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Russia's coronavirus measures include digitally tracking every move Moscow residents make

Russia rolls out QR code to battle COVID-19
Russian QR codes codes monitor citizens' travel, containing COVID-19 but raising privacy concerns 02:16

Rigid new rules in the Russian capital require Moscow's residents to let the government track their every move in and outside the city. It's part of Russia's effort to contain the coronavirus, as the country grapples with the third-most confirmed cases in the world. 

Russian officials have reported more than 353,000 COVID-19 cases — more than any other country except the U.S. and Brazil, and many critics including doctors, believe these figures drastically understate the truth.

At the start of the outbreak, ambulances lined up for hours outside Russian hospitals, waiting to deliver patients in need of critical care. Authorities managed to ramp up medical capacity, but in Moscow instituted a strict lockdown.

To enforce it, police patrol the streets of the capital, the worst-affected area in the country.

People wanting to leave or return to Moscow have to apply for permission. 

Journalist Mikhail Fishman, who had travelled into the countryside, explained how the system works to CBS News' Elizabeth Palmer. 

"in order to get home," he said "I will need a special pass.

The Russian government's "pass" comes in the form of a QR code that people download on their phones. 

To get the one, Fishman had to enter his personal details and the reason for his trip on a government website.

Anyone who wants to go more than 100 yards from home has to have one – whether they're traveling by car, on foot or even on the subway.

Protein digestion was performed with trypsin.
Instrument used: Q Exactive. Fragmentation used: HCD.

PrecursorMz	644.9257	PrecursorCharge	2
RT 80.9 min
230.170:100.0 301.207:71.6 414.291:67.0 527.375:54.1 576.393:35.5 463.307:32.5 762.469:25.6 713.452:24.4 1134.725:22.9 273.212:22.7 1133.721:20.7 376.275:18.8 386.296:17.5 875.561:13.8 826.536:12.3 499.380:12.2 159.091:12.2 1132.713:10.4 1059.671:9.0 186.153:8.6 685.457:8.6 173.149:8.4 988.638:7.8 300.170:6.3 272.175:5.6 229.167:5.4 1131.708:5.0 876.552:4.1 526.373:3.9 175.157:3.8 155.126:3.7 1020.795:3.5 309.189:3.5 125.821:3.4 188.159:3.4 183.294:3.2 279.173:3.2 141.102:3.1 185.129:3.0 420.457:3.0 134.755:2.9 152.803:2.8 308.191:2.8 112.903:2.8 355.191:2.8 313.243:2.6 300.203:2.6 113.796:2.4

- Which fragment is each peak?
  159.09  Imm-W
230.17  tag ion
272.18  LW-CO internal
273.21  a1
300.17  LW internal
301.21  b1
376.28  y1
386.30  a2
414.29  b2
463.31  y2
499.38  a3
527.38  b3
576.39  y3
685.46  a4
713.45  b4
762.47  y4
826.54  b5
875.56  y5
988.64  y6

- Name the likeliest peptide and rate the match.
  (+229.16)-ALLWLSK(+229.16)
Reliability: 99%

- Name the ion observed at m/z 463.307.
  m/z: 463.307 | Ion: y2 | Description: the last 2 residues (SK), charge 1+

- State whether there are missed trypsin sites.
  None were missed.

In effect, the bar code on the phone screen functions as a permission slip that can be checked by the police at any time. 

On the roads cameras track drivers, including Fishman, who may be stopped at checkpoints to verify they're sticking to approved routes. 

Many countries have turned to technology is this pandemic to track and trace people exposed to the coronavirus.  But Russia has gone several steps further with a Big Brother system that doesn't ask for individual cooperation, instead forces compliance.

It boils down to a lack of trust, said Fishman, between an authoritarian political regime and its people. 

"It's very hard [for] the government simply to ask to do something from the people, because people do not obey, because they do not trust their government," he said. 

The Russian government has promised to delete all the newly-collected data once normal life returns to Moscow, but by then it will have learned valuable lessons about technology's power to impose social control. 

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